The average U.S. rate for a 30-year fixed mortgage ticked up to 3.26% this week, the second-lowest ever recorded by Freddie Mac and three basis points away from the all-time low set last week.
“Mortgage rates stayed at or near record lows for the fifth straight week and homeowners are taking advantage with refinance activity remaining high,” said Sam Khater, Freddie Mac’s chief economist.
Khater predicts refinancing will reach a seven-year high of $1.26 trillion this year as homeowners who still have jobs scramble to lock in the low rates and reduce their monthly payments.
That would put 2020 refi volume about 15% higher than the $1.1 trillion of refis in 2019 and more than double the $537 billion of volume in 2018.
Mortgage rates have inched a few basis points higher this week as mortgage investors weigh the danger of skyrocketing unemployment.
Most economists expect Friday’s unemployment report to show the rate more than tripled in April to about 16%, an all-time high, according to the average estimate in a poll by Trading Economics.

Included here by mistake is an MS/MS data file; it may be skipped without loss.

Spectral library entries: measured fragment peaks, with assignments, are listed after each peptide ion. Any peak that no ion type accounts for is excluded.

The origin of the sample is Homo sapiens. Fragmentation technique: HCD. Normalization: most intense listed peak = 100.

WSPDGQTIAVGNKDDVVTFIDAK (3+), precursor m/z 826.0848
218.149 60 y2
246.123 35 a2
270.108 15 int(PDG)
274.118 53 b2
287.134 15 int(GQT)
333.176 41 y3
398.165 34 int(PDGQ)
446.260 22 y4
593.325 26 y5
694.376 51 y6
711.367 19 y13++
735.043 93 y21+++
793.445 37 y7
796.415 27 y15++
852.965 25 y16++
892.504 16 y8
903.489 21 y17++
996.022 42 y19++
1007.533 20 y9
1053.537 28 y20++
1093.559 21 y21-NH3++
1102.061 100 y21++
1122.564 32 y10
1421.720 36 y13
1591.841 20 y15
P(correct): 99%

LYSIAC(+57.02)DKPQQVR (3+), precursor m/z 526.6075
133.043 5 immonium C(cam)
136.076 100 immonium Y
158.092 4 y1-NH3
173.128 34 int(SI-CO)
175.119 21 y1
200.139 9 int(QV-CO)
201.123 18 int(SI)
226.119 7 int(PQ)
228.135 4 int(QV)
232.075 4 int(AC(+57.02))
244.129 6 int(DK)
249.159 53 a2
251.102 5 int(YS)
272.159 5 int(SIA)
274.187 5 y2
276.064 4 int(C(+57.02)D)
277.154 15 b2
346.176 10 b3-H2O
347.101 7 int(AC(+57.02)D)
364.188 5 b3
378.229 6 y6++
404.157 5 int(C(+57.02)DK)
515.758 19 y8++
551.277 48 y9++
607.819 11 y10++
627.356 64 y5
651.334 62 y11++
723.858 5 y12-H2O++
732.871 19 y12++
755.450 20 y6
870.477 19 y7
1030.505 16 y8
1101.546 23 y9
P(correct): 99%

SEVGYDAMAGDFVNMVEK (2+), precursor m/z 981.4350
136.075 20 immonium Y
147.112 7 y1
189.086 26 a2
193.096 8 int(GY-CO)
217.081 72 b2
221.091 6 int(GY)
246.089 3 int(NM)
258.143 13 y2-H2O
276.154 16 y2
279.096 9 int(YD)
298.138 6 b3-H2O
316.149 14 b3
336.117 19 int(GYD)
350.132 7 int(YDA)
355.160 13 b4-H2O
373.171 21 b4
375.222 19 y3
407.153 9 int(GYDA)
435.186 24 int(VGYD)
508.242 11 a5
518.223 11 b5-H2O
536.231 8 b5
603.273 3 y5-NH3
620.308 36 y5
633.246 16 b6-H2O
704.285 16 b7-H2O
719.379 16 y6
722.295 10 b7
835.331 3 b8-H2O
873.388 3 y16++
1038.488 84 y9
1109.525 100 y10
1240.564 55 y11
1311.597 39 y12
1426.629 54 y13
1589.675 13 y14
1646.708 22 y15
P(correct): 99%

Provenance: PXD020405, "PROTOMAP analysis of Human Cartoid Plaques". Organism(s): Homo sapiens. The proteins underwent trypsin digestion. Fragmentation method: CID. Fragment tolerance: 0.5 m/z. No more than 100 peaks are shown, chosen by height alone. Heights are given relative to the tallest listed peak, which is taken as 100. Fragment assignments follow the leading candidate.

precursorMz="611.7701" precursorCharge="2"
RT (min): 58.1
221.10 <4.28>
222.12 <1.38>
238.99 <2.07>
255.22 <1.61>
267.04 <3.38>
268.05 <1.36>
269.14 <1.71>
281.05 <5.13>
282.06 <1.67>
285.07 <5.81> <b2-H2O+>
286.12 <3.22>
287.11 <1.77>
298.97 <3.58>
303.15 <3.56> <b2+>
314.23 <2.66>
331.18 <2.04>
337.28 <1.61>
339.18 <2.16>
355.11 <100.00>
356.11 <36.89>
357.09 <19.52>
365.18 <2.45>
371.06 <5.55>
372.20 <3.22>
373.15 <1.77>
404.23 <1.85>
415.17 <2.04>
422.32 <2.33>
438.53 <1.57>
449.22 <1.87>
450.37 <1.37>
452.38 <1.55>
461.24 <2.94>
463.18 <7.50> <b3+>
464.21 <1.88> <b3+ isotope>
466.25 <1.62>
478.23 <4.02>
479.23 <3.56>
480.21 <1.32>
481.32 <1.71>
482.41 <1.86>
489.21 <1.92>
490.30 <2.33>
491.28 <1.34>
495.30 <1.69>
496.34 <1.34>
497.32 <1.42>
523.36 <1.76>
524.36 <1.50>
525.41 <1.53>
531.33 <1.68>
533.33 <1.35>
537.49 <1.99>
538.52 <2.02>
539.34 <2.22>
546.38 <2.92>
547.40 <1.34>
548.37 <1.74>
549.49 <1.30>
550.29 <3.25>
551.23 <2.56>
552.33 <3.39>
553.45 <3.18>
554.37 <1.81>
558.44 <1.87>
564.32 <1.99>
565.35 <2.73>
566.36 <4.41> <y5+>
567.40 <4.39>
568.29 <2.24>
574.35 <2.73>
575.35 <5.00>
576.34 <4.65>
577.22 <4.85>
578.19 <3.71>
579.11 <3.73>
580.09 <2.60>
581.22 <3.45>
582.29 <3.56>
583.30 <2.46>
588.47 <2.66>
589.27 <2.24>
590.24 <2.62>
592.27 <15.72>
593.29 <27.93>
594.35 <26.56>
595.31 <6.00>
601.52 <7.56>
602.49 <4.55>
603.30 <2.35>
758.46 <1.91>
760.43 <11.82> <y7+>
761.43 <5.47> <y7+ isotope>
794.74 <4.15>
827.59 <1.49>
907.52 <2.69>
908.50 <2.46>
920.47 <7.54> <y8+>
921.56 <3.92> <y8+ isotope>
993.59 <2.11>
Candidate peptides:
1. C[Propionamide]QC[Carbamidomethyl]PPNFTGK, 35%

Lenders have tightened standards because of the instability in the economy caused by the COVID-19 pandemic. An index measuring the availability of credit tumbled 12% in April to its lowest level in five years, the Mortgage Bankers Association said in a Thursday report.
“The abrupt weakening of the economy and job market – and the uncertainty in the outlook – drove credit availability down in April for the second consecutive month,” said Joel Kan, MBA’s associate vice president of economic and industry forecasting.
Freddie Mac’s report also reported changes in the average rate for two other types of home loans on Thursday. The average 15-year fixed rate averaged 2.73%, down from 2.77% last week.
The five-year Treasury-indexed hybrid adjustable-rate mortgage averaged 3.17%, up from last week’s rate of 3.14%.